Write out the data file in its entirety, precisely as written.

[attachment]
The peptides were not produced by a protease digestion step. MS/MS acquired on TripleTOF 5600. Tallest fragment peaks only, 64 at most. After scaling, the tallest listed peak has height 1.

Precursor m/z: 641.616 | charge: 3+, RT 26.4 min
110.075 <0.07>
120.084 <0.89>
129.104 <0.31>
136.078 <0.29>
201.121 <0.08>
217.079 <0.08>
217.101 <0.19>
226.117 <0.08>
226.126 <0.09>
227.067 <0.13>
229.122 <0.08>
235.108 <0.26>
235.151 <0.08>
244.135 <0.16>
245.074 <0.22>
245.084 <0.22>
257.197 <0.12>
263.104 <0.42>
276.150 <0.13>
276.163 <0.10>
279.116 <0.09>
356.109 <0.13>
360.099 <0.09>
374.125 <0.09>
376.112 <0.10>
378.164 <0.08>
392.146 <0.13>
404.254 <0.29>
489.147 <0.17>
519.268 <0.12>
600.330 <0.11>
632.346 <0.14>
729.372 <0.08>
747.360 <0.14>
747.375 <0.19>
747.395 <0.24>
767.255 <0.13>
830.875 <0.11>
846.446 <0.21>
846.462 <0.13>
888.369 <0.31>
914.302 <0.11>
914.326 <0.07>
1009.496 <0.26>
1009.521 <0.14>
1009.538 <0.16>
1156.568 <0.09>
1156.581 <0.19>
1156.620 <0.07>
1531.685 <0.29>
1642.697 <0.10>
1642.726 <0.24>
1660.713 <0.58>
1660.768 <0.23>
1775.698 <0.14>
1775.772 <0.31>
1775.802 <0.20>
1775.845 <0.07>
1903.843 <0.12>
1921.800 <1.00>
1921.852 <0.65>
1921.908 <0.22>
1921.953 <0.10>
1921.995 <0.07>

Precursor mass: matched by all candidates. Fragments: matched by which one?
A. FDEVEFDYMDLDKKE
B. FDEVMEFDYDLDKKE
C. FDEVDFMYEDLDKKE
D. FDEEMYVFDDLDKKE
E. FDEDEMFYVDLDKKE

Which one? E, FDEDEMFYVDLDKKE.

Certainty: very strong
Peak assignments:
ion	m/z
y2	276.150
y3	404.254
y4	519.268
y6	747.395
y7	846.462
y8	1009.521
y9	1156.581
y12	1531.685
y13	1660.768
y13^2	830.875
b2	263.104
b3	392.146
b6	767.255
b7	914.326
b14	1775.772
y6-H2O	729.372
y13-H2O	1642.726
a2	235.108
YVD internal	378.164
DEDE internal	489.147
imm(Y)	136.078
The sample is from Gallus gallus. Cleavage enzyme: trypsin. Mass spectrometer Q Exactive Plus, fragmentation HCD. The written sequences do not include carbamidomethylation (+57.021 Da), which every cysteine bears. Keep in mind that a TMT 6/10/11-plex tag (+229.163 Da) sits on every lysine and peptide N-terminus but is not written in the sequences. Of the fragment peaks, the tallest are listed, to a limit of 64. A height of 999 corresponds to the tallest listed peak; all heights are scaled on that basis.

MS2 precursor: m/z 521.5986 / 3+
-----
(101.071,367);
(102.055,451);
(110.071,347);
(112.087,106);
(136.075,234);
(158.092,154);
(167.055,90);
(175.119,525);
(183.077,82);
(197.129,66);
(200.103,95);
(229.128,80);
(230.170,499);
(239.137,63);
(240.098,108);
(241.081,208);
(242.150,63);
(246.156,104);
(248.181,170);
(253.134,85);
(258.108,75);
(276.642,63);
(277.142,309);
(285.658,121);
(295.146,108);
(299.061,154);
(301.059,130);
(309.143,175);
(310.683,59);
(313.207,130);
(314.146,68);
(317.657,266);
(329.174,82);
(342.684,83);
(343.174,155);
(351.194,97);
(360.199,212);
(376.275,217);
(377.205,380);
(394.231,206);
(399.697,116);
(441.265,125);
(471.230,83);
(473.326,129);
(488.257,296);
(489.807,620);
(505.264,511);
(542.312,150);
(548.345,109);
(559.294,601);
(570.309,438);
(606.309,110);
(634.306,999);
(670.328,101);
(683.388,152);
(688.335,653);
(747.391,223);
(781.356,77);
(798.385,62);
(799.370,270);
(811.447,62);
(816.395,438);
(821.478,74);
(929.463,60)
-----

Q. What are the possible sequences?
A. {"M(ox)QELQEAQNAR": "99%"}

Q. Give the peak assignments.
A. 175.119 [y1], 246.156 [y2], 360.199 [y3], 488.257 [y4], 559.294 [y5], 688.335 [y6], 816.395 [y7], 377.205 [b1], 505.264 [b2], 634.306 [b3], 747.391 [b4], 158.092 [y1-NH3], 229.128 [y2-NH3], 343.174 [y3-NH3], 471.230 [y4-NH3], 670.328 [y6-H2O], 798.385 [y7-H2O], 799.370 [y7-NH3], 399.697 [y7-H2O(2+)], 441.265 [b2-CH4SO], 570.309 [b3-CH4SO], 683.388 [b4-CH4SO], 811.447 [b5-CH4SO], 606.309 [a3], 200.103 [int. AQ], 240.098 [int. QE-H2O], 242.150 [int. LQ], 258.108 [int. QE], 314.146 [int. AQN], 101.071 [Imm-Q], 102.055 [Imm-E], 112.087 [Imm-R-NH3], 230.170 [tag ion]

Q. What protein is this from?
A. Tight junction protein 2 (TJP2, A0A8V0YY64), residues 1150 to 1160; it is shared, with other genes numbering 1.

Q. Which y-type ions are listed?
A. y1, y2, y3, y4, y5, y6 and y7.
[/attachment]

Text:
The peptides were not produced by a protease digestion step. MS/MS acquired on TripleTOF 5600. Tallest fragment peaks only, 64 at most. After scaling, the tallest listed peak has height 1.

Precursor m/z: 641.616 | charge: 3+, RT 26.4 min
110.075 <0.07>
120.084 <0.89>
129.104 <0.31>
136.078 <0.29>
201.121 <0.08>
217.079 <0.08>
217.101 <0.19>
226.117 <0.08>
226.126 <0.09>
227.067 <0.13>
229.122 <0.08>
235.108 <0.26>
235.151 <0.08>
244.135 <0.16>
245.074 <0.22>
245.084 <0.22>
257.197 <0.12>
263.104 <0.42>
276.150 <0.13>
276.163 <0.10>
279.116 <0.09>
356.109 <0.13>
360.099 <0.09>
374.125 <0.09>
376.112 <0.10>
378.164 <0.08>
392.146 <0.13>
404.254 <0.29>
489.147 <0.17>
519.268 <0.12>
600.330 <0.11>
632.346 <0.14>
729.372 <0.08>
747.360 <0.14>
747.375 <0.19>
747.395 <0.24>
767.255 <0.13>
830.875 <0.11>
846.446 <0.21>
846.462 <0.13>
888.369 <0.31>
914.302 <0.11>
914.326 <0.07>
1009.496 <0.26>
1009.521 <0.14>
1009.538 <0.16>
1156.568 <0.09>
1156.581 <0.19>
1156.620 <0.07>
1531.685 <0.29>
1642.697 <0.10>
1642.726 <0.24>
1660.713 <0.58>
1660.768 <0.23>
1775.698 <0.14>
1775.772 <0.31>
1775.802 <0.20>
1775.845 <0.07>
1903.843 <0.12>
1921.800 <1.00>
1921.852 <0.65>
1921.908 <0.22>
1921.953 <0.10>
1921.995 <0.07>

Precursor mass: matched by all candidates. Fragments: matched by which one?
A. FDEVEFDYMDLDKKE
B. FDEVMEFDYDLDKKE
C. FDEVDFMYEDLDKKE
D. FDEEMYVFDDLDKKE
E. FDEDEMFYVDLDKKE

Which one? E, FDEDEMFYVDLDKKE.

Certainty: very strong
Peak assignments:
ion	m/z
y2	276.150
y3	404.254
y4	519.268
y6	747.395
y7	846.462
y8	1009.521
y9	1156.581
y12	1531.685
y13	1660.768
y13^2	830.875
b2	263.104
b3	392.146
b6	767.255
b7	914.326
b14	1775.772
y6-H2O	729.372
y13-H2O	1642.726
a2	235.108
YVD internal	378.164
DEDE internal	489.147
imm(Y)	136.078
The sample is from Gallus gallus. Cleavage enzyme: trypsin. Mass spectrometer Q Exactive Plus, fragmentation HCD. The written sequences do not include carbamidomethylation (+57.021 Da), which every cysteine bears. Keep in mind that a TMT 6/10/11-plex tag (+229.163 Da) sits on every lysine and peptide N-terminus but is not written in the sequences. Of the fragment peaks, the tallest are listed, to a limit of 64. A height of 999 corresponds to the tallest listed peak; all heights are scaled on that basis.

MS2 precursor: m/z 521.5986 / 3+
-----
(101.071,367);
(102.055,451);
(110.071,347);
(112.087,106);
(136.075,234);
(158.092,154);
(167.055,90);
(175.119,525);
(183.077,82);
(197.129,66);
(200.103,95);
(229.128,80);
(230.170,499);
(239.137,63);
(240.098,108);
(241.081,208);
(242.150,63);
(246.156,104);
(248.181,170);
(253.134,85);
(258.108,75);
(276.642,63);
(277.142,309);
(285.658,121);
(295.146,108);
(299.061,154);
(301.059,130);
(309.143,175);
(310.683,59);
(313.207,130);
(314.146,68);
(317.657,266);
(329.174,82);
(342.684,83);
(343.174,155);
(351.194,97);
(360.199,212);
(376.275,217);
(377.205,380);
(394.231,206);
(399.697,116);
(441.265,125);
(471.230,83);
(473.326,129);
(488.257,296);
(489.807,620);
(505.264,511);
(542.312,150);
(548.345,109);
(559.294,601);
(570.309,438);
(606.309,110);
(634.306,999);
(670.328,101);
(683.388,152);
(688.335,653);
(747.391,223);
(781.356,77);
(798.385,62);
(799.370,270);
(811.447,62);
(816.395,438);
(821.478,74);
(929.463,60)
-----

Q. What are the possible sequences?
A. {"M(ox)QELQEAQNAR": "99%"}

Q. Give the peak assignments.
A. 175.119 [y1], 246.156 [y2], 360.199 [y3], 488.257 [y4], 559.294 [y5], 688.335 [y6], 816.395 [y7], 377.205 [b1], 505.264 [b2], 634.306 [b3], 747.391 [b4], 158.092 [y1-NH3], 229.128 [y2-NH3], 343.174 [y3-NH3], 471.230 [y4-NH3], 670.328 [y6-H2O], 798.385 [y7-H2O], 799.370 [y7-NH3], 399.697 [y7-H2O(2+)], 441.265 [b2-CH4SO], 570.309 [b3-CH4SO], 683.388 [b4-CH4SO], 811.447 [b5-CH4SO], 606.309 [a3], 200.103 [int. AQ], 240.098 [int. QE-H2O], 242.150 [int. LQ], 258.108 [int. QE], 314.146 [int. AQN], 101.071 [Imm-Q], 102.055 [Imm-E], 112.087 [Imm-R-NH3], 230.170 [tag ion]

Q. What protein is this from?
A. Tight junction protein 2 (TJP2, A0A8V0YY64), residues 1150 to 1160; it is shared, with other genes numbering 1.

Q. Which y-type ions are listed?
A. y1, y2, y3, y4, y5, y6 and y7.